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Perspective | Is it time to hit reset on public education in North Carolina?

Opponents of school choice can be an angry lot. Their list of grievances is long; they contend school choice siphons funds from the public schools, leads to a re-segregation of schools, and erodes the idea of education as a shared public good.

Much of the anger of school choice opponents derives from a different understanding of the term “public education.” What do I mean? A brief history lesson is in order.

In North Carolina — as in the rest of the United States for that matter — public education means education developed, funded, controlled, and delivered by the government.

The North Carolina constitution speaks much about the importance of public education and calls on the legislature to create a “general and uniform system of free public schools.”

What does uniform mean? Today, North Carolina public schools are required to follow a standard course of study and take the same tests. Schools are financed in much the same way, possessing similar staffing and administrative policies. Of course, this is not to deny differences of degree, but the intent is to make a public-school education uniform; the same in Wilmington as it is in Asheville.

For a long time, the public school system worked well for many. But about 40 years ago, things started to change. The pressures of urbanization, immigration, economic upheaval, and changing moral norms started to not only challenge the foundations of the common school ideal but also to fracture the consensus that helped to sustain public education.

This is not the time to discuss the cause and impact of the changes. Suffice it to say, as these changes occurred, parents sought out other educational options. Milwaukee began the first voucher program in 1990 and Minnesota started the first public charter school in 1991. The school choice movement was born. As these programs grew so did the opposition. Critics drew a hard line between public and private schools regarding the types of benefits they produce.

We’re told public schools produce public benefits and are committed to the common good while private schools are not. Critics warn us about the creeping privatization of public education and about the loss of shared experience of public education. That loss can lead to an erosion of shared values and a balkanized society. Critics draw a hard line. In reality, the line is never that clear — especially when public funding is involved at private institutions.

When discussing the benefits of educated children, where the child is educated shouldn’t be as important as to why. The most important thing is that, whether it be a private school or public, students are being educated. Individuals motivated by faith and altruism started many of the first colleges, hospitals, and charities in this country. Do we say that private hospitals, because they are privately financed and managed, produce only private benefits?

Caring for the sick and needy is a very public function that contributes to the health of a community. Likewise with the work of private colleges and charities. Such efforts generate a wealth of public benefits. Our government’s decision to assign a tax-exempt status to nonprofits is based on the notion that such efforts are beneficial to the public.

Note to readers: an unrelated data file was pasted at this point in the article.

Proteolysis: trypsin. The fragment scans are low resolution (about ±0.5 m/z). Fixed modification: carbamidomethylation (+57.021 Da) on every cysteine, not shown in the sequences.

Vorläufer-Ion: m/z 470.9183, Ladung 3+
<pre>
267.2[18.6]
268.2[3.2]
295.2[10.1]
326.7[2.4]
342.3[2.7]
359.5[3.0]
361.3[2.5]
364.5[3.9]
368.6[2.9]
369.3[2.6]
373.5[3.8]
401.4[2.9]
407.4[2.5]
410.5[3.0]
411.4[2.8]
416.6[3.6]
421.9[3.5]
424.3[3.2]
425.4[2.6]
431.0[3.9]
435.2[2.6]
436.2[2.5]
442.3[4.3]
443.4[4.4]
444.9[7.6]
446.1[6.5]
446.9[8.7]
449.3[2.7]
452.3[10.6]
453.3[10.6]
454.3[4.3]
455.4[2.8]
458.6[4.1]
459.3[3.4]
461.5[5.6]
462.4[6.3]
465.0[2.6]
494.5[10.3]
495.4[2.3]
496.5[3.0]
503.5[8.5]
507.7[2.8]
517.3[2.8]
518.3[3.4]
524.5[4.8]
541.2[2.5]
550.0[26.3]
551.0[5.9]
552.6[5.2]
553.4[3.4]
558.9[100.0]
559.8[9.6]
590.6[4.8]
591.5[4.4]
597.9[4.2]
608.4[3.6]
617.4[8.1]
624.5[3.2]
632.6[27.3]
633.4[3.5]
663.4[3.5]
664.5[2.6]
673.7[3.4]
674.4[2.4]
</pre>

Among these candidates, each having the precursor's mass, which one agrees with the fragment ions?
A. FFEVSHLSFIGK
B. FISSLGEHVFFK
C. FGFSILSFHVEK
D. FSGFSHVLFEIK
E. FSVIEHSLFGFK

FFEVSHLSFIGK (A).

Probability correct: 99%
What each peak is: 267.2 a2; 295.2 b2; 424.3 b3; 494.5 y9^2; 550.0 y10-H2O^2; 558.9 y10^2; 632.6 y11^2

If a well-educated populace creates public benefits, as we are told, it matters not where the children were educated. Private schools create the same social benefits as traditional public schools. Because what happens in private schools is often just as public as what goes on in many public schools, it is wrong to think public education only happens in public schools.

If society should encourage education, why do we exclusively concern ourselves with only those who attend government schools, while ignoring the rest?

In a 2015 decision upholding the constitutionality of the Opportunity Scholarship Program, the North Carolina State Supreme Court ruled that uniformity clause applies exclusively to the public-school system and does not prohibit the General Assembly from developing and funding initiatives besides the public schools. Moreover, the court held that providing additional educational opportunities served a public purpose.

The preface of Article IX of the North Carolina Constitution reads: “Religion morality and knowledge being necessary to good government and the happiness of mankind, schools, libraries and the means of education, shall forever be encouraged.”

School choice programs where a child attends private, home, or online schools are another means of education.

The school choice movement highlights two truths which opponents seem to overlook. First, just as every child is different, with different abilities, needs, and experiences, so too are schools. Schools come with different values, missions, leadership, curricula, cultures, students, and faculty. Shouldn’t parents be empowered to make the decision of which school is best for their child?

If one of our most important goals is to produce informed and educated citizens who contribute to our society and workforce, our only concern should be finding the best way of doing that. We shouldn’t care whether that involves a public or private school. When our policies recognize these realities, North Carolina will encourage education and that education will be truly public.

Bob Luebke

Bob Luebke is Director of Policy at the Civitas Institute, a conservative state-based think tank in based in Raleigh, North Carolina.